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A Magic Mushroom [message #42323] Fri, 20 January 2012 13:57 UTC Go to next message
avatar lab02  is currently offline lab02
Messages: 7
Registered: October 2011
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This is my first post here, so hi everyone.

This is a personal project I've been working on for the past few months, and it is currently at a point where it is almost finished. It is a mushroom shaped container.
index.php?t=getfile&id=13629&private=0
This is a truly magical mushroom in the sense that it does close and locks automagically Smile It is printed in black and white detail and its fully functional. You must see the videos to appreciate the way it locks at: http://www.lab02.org/magic-mushroom-video-tests/

The cost of printing this is very high, so i have considered having it injection molded in ABS or PMMA, and it was designed with this in mind.
I would appreciate any feedback regarding the project. Also any suggestions about a company or factory that could mold this at a reasonable cost in small quantities, about 1000 pieces max. Cost is very important as i am personally paying for everything...

Dinos


Dinos
Re: A Magic Mushroom [message #42351 is a reply to message #42323 ] Fri, 20 January 2012 18:46 UTC Go to previous messageGo to next message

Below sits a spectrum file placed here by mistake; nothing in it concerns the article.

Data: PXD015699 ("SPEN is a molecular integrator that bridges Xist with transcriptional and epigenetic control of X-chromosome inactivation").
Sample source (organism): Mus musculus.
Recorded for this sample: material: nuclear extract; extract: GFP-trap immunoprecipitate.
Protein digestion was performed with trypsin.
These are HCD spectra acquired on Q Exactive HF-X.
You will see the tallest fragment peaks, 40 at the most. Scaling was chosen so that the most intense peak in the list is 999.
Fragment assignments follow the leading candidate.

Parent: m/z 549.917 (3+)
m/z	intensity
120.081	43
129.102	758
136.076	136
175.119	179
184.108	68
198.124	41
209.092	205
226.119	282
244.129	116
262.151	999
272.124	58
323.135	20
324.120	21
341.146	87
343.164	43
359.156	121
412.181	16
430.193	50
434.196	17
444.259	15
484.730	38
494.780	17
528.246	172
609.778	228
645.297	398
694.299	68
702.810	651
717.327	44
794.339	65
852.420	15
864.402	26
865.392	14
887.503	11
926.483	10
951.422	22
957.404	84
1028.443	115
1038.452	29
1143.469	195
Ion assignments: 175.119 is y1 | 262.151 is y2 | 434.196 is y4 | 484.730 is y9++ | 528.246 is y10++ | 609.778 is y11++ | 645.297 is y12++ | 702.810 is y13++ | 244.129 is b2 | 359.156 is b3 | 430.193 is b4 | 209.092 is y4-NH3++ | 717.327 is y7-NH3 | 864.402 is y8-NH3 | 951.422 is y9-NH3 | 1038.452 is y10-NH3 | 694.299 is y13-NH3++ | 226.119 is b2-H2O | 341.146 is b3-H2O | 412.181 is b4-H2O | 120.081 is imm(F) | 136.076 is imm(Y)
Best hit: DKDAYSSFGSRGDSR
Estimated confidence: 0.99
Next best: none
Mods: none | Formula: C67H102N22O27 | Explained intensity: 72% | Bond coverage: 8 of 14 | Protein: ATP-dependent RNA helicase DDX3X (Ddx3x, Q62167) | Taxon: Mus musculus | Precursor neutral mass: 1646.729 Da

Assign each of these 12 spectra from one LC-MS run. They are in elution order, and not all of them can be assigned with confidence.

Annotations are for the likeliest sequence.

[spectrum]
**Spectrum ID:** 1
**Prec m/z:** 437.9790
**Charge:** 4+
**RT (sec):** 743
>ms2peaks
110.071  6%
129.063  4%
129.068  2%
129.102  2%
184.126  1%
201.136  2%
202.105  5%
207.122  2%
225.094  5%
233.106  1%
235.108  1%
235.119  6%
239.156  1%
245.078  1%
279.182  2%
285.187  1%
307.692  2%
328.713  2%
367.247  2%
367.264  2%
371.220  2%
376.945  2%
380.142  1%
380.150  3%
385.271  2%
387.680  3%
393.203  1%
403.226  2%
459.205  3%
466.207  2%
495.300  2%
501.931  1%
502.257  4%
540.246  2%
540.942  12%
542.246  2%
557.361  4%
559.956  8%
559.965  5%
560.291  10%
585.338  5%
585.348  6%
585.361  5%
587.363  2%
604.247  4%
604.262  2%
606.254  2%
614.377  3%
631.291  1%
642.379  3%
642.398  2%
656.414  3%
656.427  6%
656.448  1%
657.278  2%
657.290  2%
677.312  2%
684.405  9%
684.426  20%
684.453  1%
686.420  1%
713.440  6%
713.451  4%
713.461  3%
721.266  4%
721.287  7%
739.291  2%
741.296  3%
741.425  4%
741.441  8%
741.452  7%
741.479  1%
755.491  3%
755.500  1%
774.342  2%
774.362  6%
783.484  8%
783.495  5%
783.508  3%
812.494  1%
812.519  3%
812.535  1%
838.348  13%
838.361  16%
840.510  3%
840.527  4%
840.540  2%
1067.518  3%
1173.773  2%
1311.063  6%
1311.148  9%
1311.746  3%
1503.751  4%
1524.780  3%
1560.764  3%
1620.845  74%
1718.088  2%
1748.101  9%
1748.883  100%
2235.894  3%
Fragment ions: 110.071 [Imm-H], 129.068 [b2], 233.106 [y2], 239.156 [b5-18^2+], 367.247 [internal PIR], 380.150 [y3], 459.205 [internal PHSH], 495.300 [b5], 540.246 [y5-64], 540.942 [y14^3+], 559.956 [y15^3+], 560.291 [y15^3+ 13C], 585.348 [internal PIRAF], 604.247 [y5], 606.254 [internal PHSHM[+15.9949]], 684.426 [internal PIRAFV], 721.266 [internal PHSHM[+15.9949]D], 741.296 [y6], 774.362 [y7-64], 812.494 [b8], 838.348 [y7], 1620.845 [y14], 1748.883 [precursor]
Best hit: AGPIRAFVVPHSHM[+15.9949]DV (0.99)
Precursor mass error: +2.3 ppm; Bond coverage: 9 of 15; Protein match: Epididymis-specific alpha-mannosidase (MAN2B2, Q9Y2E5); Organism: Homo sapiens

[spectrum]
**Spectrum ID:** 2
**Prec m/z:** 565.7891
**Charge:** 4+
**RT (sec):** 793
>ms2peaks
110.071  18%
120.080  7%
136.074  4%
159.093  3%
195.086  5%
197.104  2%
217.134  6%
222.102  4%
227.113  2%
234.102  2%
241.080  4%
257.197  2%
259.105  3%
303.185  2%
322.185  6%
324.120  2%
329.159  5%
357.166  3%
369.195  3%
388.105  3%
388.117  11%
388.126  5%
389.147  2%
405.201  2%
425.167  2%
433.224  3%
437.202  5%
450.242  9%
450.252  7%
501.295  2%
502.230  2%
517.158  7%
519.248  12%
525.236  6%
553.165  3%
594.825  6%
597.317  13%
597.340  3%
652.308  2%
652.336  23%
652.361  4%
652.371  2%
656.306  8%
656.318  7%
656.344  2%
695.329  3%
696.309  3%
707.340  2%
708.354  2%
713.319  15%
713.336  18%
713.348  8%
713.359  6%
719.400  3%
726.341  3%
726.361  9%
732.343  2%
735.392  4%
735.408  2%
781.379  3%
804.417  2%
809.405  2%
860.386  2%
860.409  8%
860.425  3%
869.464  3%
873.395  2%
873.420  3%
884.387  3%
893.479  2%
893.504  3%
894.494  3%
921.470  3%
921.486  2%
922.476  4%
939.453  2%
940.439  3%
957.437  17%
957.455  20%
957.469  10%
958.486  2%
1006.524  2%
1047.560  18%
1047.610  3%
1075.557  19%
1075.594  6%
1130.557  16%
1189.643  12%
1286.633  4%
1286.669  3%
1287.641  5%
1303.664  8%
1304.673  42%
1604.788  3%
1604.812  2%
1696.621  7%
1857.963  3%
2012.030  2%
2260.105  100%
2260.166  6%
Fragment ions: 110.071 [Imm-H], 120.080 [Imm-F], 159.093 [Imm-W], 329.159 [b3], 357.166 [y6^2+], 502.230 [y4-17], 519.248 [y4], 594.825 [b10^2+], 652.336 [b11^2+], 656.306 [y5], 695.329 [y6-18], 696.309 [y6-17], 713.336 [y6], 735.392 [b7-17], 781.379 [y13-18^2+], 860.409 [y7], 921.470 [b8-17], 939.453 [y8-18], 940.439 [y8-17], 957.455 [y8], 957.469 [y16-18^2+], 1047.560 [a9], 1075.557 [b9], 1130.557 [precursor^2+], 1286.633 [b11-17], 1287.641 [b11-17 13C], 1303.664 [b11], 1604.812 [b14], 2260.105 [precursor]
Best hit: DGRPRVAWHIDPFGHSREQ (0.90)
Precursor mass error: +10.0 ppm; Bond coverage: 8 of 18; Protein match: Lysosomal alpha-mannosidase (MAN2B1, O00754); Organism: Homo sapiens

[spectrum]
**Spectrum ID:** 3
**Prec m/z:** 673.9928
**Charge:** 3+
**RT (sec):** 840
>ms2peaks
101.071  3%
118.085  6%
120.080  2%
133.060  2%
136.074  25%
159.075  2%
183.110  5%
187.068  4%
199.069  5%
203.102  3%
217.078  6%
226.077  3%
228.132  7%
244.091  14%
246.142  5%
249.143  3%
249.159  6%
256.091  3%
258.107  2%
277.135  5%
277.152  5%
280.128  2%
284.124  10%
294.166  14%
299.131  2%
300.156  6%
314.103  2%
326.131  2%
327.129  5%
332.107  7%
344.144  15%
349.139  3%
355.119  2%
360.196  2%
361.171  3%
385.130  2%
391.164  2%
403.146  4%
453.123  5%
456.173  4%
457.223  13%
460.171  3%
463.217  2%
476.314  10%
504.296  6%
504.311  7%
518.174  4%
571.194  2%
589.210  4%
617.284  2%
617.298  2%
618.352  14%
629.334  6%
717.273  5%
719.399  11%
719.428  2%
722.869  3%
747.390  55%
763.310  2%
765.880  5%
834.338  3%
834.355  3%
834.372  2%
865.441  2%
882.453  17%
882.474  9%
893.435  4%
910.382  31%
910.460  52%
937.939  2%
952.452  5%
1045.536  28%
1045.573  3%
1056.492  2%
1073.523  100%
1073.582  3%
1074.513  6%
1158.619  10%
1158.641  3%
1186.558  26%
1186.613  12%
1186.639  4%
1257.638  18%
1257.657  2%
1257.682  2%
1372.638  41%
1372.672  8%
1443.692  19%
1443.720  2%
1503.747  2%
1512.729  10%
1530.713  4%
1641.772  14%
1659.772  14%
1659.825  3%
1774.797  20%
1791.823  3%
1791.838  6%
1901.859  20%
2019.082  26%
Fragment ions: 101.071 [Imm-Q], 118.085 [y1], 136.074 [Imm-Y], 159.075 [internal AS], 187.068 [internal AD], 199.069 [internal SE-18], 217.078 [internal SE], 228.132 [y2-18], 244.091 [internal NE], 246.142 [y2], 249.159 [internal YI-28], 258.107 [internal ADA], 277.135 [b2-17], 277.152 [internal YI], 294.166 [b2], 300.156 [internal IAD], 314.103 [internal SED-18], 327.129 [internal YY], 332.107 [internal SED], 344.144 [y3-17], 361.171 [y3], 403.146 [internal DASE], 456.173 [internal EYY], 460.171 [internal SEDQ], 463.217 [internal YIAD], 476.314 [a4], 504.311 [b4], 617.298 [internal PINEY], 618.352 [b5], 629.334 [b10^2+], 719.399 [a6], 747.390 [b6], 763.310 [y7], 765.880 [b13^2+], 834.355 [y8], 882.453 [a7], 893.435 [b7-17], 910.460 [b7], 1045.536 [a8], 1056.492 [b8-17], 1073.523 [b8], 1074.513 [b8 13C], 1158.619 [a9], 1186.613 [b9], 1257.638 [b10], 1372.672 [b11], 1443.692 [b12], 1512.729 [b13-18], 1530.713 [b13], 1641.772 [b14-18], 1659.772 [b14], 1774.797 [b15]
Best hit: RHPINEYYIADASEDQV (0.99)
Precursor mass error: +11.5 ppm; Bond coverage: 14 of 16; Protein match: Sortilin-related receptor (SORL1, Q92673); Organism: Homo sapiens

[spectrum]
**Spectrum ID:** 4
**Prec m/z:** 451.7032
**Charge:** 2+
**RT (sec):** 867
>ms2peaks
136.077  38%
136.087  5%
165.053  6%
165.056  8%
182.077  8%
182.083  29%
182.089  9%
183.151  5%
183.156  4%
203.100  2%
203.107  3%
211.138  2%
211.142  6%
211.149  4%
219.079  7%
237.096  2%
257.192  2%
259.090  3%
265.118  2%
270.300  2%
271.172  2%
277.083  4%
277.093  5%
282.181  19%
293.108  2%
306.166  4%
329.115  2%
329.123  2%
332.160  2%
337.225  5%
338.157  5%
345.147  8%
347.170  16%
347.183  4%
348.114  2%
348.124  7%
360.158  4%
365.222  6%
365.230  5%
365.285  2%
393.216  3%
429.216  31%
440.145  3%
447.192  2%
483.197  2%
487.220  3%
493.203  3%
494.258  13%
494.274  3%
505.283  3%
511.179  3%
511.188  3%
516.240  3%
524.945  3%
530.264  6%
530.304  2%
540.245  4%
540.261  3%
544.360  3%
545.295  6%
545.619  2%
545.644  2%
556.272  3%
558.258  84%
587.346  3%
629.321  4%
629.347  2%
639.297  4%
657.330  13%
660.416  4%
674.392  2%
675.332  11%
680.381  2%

avatar JamesSaunders  is currently offline JamesSaunders
Messages: 49
Registered: July 2008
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Injection molding typically only pays off when running large quantities (larger than 1000 units) because the cost of the molds is quite high. Unfortunately, a quantity of about 1000 units is kind of in no-man's land between the benefits of rapid prototyping (high unit cost but no tooling) and a good fit for injection molding (low unit cost but high initial investment in tooling).

My question is, why do you need 1000 made? The best part about printed parts is that they are made on-demand; you can print them as you sell them. Perhaps you need to keep a small stock (20 parts?) on the shelf to keep the lead times down, and then just replace your stock as sales are made.

Or are you shooting for 1000 just to bring down the unit cost? In that case, my guess is that you won't find a price break at that quantity for molded parts.
Re: A Magic Mushroom [message #42368 is a reply to message #42351 ] Fri, 20 January 2012 21:16 UTC Go to previous messageGo to next message
avatar lab02  is currently offline lab02
Messages: 7
Registered: October 2011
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One of the reasons that i'm going for a 1000 is to bring to cost down.
The other is that i think this item is a bad candidate for 3D printing. Besides the printed parts, it requires 13 small magnets, an o-ring to make the seal watertight and some other smaller parts. It also needs assembling, but that is quite easy as the various bits lock together. Also the cost of printing it is very high even if i use WSF, which is not smooth enough for the locking mechanism and so it has to polished.

Based on a few quotes i got so far, i estimate the cost of injection molding vs 3D printing to be 1/10 at quantities greater than1000. As the quantity goes up, so do the savings but i think 1000 is pushing it even if it sells ok.